For silicon, the crystallographic axes determine the piezoresistive behavior of the material. For p-type resistors, the <110> directions give greatest load sensitivity. The load sensitive elements doped into the EB are oriented radially inward on the diaphragm along the <110> direction in some embodiments. Some of these embodiments include four resistive elements in the EB to permit thermal compensation. Two elements measure strain (and are thermally sensitive) and two elements are included to measure temperature only. The temperature only elements are positioned in the unstrained EB or at the diaphragm but on the <100> directions where there is no significant piezoresistive response to strain. This is a configuration referred to both herein and in the art, as a standard Wheatstone bridge configuration.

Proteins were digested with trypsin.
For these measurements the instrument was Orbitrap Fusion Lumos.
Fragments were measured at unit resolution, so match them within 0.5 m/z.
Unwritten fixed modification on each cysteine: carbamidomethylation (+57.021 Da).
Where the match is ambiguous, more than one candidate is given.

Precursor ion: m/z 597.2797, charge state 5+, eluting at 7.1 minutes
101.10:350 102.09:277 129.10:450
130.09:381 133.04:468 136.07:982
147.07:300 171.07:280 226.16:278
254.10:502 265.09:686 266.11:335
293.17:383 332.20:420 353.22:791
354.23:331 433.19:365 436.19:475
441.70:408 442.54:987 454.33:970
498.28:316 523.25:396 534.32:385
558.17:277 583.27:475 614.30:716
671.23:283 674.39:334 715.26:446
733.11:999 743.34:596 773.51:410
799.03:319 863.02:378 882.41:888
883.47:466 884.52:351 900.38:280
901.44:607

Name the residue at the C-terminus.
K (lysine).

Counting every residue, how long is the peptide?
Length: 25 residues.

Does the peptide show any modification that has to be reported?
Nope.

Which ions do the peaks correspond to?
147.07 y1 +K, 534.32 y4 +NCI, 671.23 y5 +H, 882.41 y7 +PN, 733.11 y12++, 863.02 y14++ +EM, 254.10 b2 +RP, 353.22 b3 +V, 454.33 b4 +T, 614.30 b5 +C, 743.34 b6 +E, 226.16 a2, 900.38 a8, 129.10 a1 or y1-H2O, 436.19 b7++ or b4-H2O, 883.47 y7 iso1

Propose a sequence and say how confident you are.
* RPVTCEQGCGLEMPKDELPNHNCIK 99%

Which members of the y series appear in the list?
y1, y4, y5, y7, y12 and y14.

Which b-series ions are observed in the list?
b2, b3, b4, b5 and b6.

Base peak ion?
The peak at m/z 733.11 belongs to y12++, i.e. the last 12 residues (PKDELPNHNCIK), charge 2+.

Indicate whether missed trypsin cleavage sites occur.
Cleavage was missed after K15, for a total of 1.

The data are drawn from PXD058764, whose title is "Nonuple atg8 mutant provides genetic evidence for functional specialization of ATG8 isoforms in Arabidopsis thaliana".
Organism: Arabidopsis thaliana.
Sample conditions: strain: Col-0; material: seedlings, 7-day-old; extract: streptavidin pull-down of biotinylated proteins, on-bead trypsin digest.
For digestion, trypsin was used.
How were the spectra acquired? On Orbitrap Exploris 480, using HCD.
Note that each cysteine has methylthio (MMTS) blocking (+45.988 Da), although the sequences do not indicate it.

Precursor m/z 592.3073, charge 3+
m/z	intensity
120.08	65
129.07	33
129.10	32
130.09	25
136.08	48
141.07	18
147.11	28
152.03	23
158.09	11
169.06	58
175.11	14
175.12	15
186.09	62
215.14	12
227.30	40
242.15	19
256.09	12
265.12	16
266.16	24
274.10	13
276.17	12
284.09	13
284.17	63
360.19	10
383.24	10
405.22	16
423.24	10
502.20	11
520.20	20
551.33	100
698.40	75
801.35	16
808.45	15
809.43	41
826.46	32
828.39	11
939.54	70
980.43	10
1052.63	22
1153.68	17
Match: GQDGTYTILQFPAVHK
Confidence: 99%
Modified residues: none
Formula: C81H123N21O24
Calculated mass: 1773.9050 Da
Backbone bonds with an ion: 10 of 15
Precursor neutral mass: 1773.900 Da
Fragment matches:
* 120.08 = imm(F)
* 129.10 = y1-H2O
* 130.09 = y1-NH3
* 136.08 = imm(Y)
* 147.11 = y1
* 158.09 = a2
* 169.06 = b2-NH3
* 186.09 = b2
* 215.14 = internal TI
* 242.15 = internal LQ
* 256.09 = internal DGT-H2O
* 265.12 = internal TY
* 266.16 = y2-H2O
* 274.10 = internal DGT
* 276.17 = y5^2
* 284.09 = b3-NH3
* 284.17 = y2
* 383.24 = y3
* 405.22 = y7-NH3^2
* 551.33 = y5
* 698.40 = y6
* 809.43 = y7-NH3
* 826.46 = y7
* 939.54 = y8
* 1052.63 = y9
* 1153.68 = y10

B. Basic Multi-Layered Sensor without Solder Shim Layer Embodiment:
An embodiment of the invention is the same as the device described above, except that it does not have the solder shim layer. The solder shim layer provides a thick solder connection between the elastic body and base layer, which helps long term reliability. It alleviates thermally induced stresses resulting from different coefficients of thermal expansion between the elastic body and base layer. The solder shim layer does this while maintaining critical load continuity with the pressure sensitive element.
C. Basic Multi-Layered Sensor with Load Dot Embodiment:
This embodiment includes a load dot on top, on bottom or on top and bottom of the base layer (10 in
D. Basic Multi-Layered Sensor with a Compliant Layer Embodiment: